Unquestionably TRUSTe is the leader in third-party privacy assurance. Its only alternative is BBBOnline, which can boast only 100 members to TRUSTe's 750. But it's having a hard time living up to its motto, "Building a web you can believe in": sometimes it's hard to know what to believe.
If you think this is a questionable basis for a consumer advocacy group, you're right. But the real question is how it plays out in practice. Let's take a look at TRUSTe's track record.
Round I: TRUSTe and GeoCities. In June 1998, the FTC announced - to everyone's surprise - that it and GeoCities had come to a settlement regarding violations of consumer privacy.
Everyone was surprised because this was the first anyone had heard of it. Where was TRUSTe?
Caught flat-footed, TRUSTe scrambled for a few days, then made its own announcement. It pointed out that GeoCities had begun the alleged privacy violations before applying to become a member (in April) and being accepted (in May). Therefore, TRUSTe claimed, the violations were technically not under the scope of their investigation.
But turn that around and put it another way - it was able to become a TRUSTe member even while under investigation by the FTC, and TRUSTe said nothing.
It gets worse. The FTC and GeoCities issued conflicting releases about what the settlement actually meant. The FTC said that GeoCities had "misrepresented the purposes for which it was collecting personal identifying information" (including children's). GeoCities denied the charges.
So who was right? We still don't know. Despite this being precisely the issue that TRUSTe was set up to resolve, TRUSTe refused to confirm or deny the FTC's allegations.
In a 1998 open letter, I asked whether TRUSTe's initial review of GeoCities had included any really tough questions such as "are you currently under investigation by the Federal Trade Commission?" No answer. In fact, mention of the GeoCities incident seems to have been removed from TRUSTe's website.
The organization that wanted to make the FTC obsolete was not off to a good start.
Round II: TRUSTe and Microsoft. March 1999. This was the "Global User ID" case. It turned out Microsoft had been embedding a user ID into every document you created with their software. Since they put that ID on file when you registered their software, they have been capable for years of tracking authorship of even supposedly-anonymous documents.
And don't think it's just a theoretical concern. Just weeks later, the Melissa macro virus was unleashed, and its author was tracked down using this same ID. Any technology that can lead the cops to your door is potentially dangerous technology.
TRUSTe announced that this "compromises consumer trust and privacy" (duh), but said that since the Global User ID does not, strictly speaking, involve the Microsoft.com website, it had no jurisdiction. Their conclusion: "TRUSTe has determined that Microsoft.com was in compliance with all TRUSTe principles."
In reality, Microsoft's privacy page (prominently labeled with the TRUSTe seal) also discusses online registration of software products, and notes that the "personal profile" from their software registration appears on the website and is editable from the website. And that page claims that registration is covered by the TRUSTe guidelines. For TRUSTe to claim it's not requires some Clintonesque redefinitions.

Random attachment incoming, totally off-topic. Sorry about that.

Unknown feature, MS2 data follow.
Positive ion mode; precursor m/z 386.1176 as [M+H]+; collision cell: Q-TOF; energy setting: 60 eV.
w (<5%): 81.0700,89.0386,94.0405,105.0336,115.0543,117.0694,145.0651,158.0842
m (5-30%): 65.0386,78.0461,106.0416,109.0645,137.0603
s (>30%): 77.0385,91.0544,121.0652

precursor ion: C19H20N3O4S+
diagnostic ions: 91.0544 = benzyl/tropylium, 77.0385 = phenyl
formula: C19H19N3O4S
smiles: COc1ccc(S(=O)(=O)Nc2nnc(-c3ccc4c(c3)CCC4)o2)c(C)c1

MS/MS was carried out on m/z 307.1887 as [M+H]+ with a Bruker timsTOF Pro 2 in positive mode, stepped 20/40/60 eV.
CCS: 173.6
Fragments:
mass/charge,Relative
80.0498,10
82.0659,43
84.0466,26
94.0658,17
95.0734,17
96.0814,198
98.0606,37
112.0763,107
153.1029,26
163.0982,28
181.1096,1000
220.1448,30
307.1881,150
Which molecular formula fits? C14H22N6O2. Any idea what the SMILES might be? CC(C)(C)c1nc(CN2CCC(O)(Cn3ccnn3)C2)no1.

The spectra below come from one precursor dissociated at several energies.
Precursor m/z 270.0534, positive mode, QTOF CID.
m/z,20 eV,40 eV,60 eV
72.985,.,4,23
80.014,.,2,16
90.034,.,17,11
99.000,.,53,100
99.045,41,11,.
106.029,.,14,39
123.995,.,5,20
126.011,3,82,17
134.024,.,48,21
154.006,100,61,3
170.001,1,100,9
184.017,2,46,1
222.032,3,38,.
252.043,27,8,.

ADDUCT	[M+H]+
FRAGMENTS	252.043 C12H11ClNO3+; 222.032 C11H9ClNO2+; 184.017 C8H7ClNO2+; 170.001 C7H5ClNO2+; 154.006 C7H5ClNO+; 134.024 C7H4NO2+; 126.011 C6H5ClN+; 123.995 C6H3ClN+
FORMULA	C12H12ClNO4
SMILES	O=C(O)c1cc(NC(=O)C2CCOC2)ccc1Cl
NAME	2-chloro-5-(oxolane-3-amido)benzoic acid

CNET's headline was exactly right: "TRUSTe Clears Microsoft on Technicality."
Round III: TRUSTe and Deja News. April 1999. Again TRUSTe is taken by surprise when a computer sleuth discovers that Deja News has been collecting data on email sent by its users. When a reader clicked on an email link in a discussion posting, the destination email address was recorded, along with the presumable topic of discussion, the sender's IP number, and if registered, the sender's personal data.
This is not what one expects when sending private email! And this clearly involved Deja's website, so there was no question of another technicality.
TRUSTe's analysis of this situation was only two paragraphs long; here's all that happened:
"TRUSTe specified certain clarifying language to be included in the privacy statement. Deja News, independent of TRUSTe, then decided to discontinue the practice of tracking IP addresses in conjunction with the mail-to feature."
In fact, the situation was resolved long before TRUSTe even bothered to issue that statement. TRUSTe's suggestion of "clarifying language" had been obviated long before by Deja's indepedent action. See ZDNet's story of May 4th, which hopes that TRUSTe "will likely issue some sort of statement...this week." But TRUSTe stayed silent for four weeks.
Round IV: TRUSTe and Microsoft (again). A wide-open security hole in Microsoft's Hotmail is breached, and for a few hours everyone's inboxes are public domain. (If you don't think this is a serious privacy violation, read the stunning anonymous tale of cracking into an enemy's email, published on Salon.com the next day.)
TRUSTe's response is to call in an independent accounting firm to talk with Hotmail's programmers and security people, look over the source code, and generally try to make sure such a problem won't happen again. This isn't a bad idea - it just wasn't much of anything that Microsoft wouldn't have done on its own. Locking the barn door after the horse is gone doesn't help the people whose privacy has been lost. Microsoft is out of pocket a few bucks for the audit, and gets more than its money's worth by being able to say that TRUSTe still gives them a clean bill of health.
How can all these incidents have passed by without punishment of any kind? It's because of what TRUSTe is actually guaranteeing. Not that any company will actually keep its data private - but that the company is not lying in its privacy assurance.
That's right. You know those privacy promises you never read, the ones that are different on every website and all seem ten pages long? What TRUSTe does is promise you that, if you had read them, you'd know your rights.
If it wanted, a company could have its lawyers dress up "we will spam your email every day and sell your name and address to anyone who asks for them" in legalese, and get a TRUSTe badge on their homepage. Would you know you were being screwed? Not unless you speak fluent lawyer.
Is the FTC such a bogeyman that we really need to sell our privacy so cheap?